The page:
A district court judge’s encouragement to a defendant to “think carefully” before rejecting a plea deal did not mean the defendant could say his plea was coerced, when he later suffered buyer’s remorse and wanted to withdraw his plea.
Francis Davis risked a mandatory minimum 50-year sentence if he went to trial on robbery and firearm charges, but the government and Davis’ lawyer negotiated a deal calling for the government to recommend a 20-year sentence. Davis initially accepted, but balked on the morning of the plea hearing.
As part of the Rule 11 colloquy, Richmond U.S. District Judge John A. Gibney wanted to make sure Davis had given the matter careful consideration. In its unpublished decision upholding Gibney’s rejection of the withdrawal motion, the 4th U.S. Circuit Court of Appeals recounted parts of the colloquy.
Gibney told Davis that if he was convicted of both offenses, he was “going to jail, at a minimum, for 50 years,” and the government was offering him “a way to get out of that through whatever sort of a plea bargain they offered you.
“It looks like they have a lot of witnesses,” Gibney observed, but he told Davis he and his lawyer needed “to make that choice. But – I probably have a reputation as a light sentencer – but I will tell you, there is nothing I can do about those, about that 50-year sentence. … And maybe they really don’t have good witnesses. But I sort of doubt that. So, you know, you have got some exposure here. What you do about that exposure is entirely up to you.”
The court suggested that with a 50-year sentence, the 35-year-old Davis “would die in jail probably.” He gave Davis an hour to consult with counsel, and Davis came back with a plea.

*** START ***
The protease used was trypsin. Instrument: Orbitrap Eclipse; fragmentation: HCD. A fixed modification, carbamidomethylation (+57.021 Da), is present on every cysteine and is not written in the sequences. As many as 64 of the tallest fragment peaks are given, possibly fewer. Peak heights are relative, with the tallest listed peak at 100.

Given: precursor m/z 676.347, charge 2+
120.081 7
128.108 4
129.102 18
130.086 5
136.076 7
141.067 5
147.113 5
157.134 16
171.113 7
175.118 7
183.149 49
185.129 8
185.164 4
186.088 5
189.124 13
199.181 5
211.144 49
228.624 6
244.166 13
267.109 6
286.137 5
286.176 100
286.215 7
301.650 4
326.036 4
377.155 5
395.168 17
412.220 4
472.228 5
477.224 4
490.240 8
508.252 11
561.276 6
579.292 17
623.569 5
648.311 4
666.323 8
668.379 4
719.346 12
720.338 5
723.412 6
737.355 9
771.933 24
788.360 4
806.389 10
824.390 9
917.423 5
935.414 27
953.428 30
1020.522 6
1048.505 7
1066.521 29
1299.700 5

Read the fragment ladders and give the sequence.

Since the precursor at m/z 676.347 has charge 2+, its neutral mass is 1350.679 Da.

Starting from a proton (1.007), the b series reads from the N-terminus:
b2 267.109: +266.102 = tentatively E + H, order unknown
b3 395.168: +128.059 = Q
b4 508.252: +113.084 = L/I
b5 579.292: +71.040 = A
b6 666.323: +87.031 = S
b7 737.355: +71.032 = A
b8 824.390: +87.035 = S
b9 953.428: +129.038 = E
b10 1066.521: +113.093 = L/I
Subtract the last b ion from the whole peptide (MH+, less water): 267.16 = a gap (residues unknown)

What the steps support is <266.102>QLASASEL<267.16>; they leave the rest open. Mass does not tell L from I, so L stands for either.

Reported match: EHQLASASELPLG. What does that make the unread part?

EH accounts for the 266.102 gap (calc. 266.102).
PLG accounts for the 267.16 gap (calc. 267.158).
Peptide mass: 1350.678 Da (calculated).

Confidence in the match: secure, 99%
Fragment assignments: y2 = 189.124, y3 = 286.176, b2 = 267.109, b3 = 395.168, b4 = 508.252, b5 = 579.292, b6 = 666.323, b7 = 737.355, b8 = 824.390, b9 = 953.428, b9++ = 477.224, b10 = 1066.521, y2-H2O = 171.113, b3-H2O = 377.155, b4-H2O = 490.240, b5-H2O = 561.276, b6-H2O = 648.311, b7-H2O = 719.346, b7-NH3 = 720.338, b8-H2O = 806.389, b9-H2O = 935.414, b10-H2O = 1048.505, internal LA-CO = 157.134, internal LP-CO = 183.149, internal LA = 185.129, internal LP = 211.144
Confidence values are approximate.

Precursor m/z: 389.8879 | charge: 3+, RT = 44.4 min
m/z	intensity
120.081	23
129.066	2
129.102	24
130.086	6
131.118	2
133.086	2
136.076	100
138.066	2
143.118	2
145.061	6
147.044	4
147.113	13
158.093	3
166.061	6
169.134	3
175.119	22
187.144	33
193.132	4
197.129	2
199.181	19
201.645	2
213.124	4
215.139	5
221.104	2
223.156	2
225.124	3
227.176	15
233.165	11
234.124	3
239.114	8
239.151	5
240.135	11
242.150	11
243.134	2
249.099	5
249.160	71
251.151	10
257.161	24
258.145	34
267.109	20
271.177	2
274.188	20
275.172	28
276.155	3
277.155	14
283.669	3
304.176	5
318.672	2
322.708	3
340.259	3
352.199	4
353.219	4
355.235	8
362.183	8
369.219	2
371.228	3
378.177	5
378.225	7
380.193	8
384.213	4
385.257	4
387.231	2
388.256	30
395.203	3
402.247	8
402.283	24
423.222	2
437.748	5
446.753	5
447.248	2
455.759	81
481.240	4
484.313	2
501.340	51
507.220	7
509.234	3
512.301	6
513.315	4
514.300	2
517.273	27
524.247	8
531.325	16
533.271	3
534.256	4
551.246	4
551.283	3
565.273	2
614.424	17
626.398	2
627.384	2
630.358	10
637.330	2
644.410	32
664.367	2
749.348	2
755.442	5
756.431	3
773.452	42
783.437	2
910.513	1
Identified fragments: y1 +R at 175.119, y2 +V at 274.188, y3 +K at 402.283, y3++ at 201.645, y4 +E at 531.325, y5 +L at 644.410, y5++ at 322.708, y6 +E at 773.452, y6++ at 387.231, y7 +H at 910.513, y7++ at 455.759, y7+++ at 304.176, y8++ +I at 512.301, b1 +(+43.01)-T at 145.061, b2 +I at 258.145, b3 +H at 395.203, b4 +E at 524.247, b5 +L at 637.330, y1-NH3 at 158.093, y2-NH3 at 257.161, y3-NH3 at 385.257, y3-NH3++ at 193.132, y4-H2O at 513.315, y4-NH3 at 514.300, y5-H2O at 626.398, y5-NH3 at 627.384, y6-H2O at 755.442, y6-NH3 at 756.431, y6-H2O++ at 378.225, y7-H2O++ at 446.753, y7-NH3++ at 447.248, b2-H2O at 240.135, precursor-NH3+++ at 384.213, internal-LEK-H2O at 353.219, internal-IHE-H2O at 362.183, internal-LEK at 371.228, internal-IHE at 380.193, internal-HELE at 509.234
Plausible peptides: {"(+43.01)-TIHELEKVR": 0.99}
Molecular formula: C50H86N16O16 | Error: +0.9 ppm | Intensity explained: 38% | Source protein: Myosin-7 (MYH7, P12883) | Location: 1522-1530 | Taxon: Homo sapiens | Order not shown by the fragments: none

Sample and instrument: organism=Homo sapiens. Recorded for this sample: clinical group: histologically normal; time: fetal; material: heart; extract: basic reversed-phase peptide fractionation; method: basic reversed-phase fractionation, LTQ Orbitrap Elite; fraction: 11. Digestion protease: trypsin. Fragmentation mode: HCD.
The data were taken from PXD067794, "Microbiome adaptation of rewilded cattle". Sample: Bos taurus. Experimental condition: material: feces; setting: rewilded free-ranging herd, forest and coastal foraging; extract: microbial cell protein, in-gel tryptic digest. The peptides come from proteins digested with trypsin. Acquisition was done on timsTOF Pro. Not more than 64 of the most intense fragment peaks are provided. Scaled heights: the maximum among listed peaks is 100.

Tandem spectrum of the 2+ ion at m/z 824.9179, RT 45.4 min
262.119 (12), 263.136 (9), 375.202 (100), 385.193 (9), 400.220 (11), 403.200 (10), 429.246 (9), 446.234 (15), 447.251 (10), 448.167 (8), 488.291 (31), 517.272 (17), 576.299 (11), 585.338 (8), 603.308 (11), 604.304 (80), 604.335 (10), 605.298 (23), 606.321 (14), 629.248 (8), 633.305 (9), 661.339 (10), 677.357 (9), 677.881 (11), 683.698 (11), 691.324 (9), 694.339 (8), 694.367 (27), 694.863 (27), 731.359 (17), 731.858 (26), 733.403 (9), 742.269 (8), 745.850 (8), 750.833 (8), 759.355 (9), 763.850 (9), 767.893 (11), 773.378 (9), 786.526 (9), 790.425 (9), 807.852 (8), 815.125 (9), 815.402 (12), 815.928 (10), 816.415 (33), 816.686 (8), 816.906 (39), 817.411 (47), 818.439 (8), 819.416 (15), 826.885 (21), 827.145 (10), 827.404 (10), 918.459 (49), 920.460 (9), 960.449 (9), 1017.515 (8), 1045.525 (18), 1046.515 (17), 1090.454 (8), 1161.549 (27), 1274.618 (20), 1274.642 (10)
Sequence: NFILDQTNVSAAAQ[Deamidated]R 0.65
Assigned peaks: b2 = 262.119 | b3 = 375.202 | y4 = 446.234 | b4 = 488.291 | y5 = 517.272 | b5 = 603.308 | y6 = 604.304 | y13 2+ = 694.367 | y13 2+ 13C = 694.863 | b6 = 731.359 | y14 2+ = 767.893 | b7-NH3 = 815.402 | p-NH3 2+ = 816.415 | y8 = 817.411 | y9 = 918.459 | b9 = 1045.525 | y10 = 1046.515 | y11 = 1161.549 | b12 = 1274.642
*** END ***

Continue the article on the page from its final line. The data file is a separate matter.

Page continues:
Two months later, Davis filed a pro se motion to withdraw his guilty plea, saying the court’s advice that he “think about” his decision persuaded him to accept the plea. The court denied the motion to withdraw the plea and ultimately sentenced Davis to the recommended 20-year sentence.
On appeal, Davis argued the trial judge abused his discretion in denying the withdrawal motion and committed plain error by not recusing himself from hearing the motion.
It was the district court’s judicial duty to ensure that Davis’ plea was knowing and voluntary, wrote Judge James A. Wynn Jr. in U.S. v. Davis. The lower court “engaged Davis to ensure that he understood the consequences of pleading versus going to trial in the context of the potential penalties Davis faced.”
Although “the district court judge may have been overly cautious in his efforts to ensure Davis made a fully informed decision, those efforts did not amount to coercion” of the plea, Wynn wrote.